From the fifteenth to the nineteenth centuries, prints were a common form of visual communication, analogous to
photographs. Copperplate prints have many finely engraved black lines which were used to create the illusion of
continuous tone. Line densities generally are 100-2000 lines per square centimeter and a print can contain more than a
million total engraved lines 20-300 micrometers in width. Because hundreds to thousands of prints were made from a
single copperplate over decades, variation among prints can have historical value. The largest variation is plate-related,
which is the thinning of lines over successive editions as a result of plate polishing to remove time-accumulated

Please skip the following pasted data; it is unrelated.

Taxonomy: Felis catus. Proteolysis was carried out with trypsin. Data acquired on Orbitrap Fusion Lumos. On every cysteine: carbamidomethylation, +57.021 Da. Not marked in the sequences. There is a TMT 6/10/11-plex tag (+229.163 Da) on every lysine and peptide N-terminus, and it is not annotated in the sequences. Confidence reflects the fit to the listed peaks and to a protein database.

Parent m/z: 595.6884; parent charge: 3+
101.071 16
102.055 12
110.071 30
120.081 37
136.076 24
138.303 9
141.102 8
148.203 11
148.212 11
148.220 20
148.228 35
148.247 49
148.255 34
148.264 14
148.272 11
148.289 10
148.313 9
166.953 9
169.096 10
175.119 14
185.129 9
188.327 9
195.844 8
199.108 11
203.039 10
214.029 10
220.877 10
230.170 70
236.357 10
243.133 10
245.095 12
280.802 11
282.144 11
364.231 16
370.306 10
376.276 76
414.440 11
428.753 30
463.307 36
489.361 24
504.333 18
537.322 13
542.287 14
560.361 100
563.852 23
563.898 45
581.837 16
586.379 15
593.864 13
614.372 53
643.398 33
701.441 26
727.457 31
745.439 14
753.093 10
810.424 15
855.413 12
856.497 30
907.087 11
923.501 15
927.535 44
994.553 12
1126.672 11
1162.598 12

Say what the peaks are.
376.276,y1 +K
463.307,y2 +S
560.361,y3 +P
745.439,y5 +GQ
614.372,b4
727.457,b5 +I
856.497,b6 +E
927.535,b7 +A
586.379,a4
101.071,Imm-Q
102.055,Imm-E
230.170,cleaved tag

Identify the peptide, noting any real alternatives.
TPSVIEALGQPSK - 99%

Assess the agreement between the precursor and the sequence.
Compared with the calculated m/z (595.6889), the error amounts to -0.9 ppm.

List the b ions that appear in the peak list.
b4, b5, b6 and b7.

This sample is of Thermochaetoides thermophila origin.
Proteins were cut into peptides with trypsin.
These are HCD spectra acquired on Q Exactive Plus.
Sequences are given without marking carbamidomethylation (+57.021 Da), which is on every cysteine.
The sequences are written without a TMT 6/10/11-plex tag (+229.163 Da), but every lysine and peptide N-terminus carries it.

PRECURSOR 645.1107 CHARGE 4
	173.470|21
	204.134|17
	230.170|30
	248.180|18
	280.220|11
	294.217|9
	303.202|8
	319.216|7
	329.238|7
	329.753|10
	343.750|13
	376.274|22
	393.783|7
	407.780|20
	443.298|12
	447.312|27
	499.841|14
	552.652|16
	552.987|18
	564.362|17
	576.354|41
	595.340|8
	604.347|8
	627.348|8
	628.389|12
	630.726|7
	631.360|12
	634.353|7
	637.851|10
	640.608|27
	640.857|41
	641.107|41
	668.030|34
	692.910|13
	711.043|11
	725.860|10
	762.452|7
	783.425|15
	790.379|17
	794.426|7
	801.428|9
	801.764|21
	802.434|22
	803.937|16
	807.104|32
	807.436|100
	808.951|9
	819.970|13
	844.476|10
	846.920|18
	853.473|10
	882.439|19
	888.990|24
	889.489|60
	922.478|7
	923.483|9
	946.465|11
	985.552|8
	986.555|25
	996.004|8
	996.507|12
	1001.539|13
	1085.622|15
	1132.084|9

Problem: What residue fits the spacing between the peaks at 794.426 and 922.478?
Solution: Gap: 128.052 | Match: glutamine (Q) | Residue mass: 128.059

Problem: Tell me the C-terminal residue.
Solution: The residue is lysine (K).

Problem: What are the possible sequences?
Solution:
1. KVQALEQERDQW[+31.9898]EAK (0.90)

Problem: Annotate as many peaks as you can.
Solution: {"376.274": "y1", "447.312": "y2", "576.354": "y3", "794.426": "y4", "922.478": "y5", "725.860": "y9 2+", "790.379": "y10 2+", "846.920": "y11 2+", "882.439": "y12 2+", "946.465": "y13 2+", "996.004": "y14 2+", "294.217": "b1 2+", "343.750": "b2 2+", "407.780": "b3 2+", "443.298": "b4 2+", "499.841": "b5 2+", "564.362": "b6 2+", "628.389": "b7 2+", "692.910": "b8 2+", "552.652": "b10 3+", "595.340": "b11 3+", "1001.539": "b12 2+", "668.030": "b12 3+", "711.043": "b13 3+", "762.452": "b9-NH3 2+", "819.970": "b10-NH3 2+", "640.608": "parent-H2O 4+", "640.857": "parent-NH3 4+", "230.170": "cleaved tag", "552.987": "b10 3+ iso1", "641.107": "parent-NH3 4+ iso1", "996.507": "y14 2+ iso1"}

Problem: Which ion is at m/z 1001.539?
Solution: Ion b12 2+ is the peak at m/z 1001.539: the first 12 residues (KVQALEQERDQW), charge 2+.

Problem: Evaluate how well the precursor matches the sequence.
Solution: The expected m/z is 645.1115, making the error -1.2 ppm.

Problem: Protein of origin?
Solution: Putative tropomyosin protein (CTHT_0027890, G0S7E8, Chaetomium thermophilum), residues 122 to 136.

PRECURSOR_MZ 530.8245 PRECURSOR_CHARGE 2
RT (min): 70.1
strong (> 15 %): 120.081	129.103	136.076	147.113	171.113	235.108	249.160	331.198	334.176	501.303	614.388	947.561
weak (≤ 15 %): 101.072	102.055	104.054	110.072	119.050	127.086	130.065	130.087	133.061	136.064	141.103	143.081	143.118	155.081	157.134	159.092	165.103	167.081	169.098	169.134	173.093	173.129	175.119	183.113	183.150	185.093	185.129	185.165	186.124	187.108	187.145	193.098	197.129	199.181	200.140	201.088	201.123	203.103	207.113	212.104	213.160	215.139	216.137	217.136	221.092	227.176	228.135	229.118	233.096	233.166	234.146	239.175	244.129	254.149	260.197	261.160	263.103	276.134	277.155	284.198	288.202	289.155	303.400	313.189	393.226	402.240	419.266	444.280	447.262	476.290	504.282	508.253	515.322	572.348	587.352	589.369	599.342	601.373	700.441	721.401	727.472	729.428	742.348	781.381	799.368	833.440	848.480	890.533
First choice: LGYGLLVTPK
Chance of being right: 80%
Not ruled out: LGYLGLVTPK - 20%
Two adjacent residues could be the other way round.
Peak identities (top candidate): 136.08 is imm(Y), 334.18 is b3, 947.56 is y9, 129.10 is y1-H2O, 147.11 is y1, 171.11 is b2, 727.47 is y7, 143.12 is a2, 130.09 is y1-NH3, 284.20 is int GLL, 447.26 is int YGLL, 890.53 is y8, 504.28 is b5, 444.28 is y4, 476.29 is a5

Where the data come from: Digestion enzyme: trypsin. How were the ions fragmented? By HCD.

corrosion. Thinning can be quantified with image analysis and used to date undated prints and books containing prints.
Print-related variation, such as over-inking of the print, is a smaller but significant source. Image-related variation can
introduce bias if images were differentially illuminated or not in focus, but improved imaging technology can limit this
variation. The Print Index, the percentage of an area composed of lines, is proposed as a primary measure of variation.
Statistical methods also are proposed for comparing and identifying prints in the context of a print database.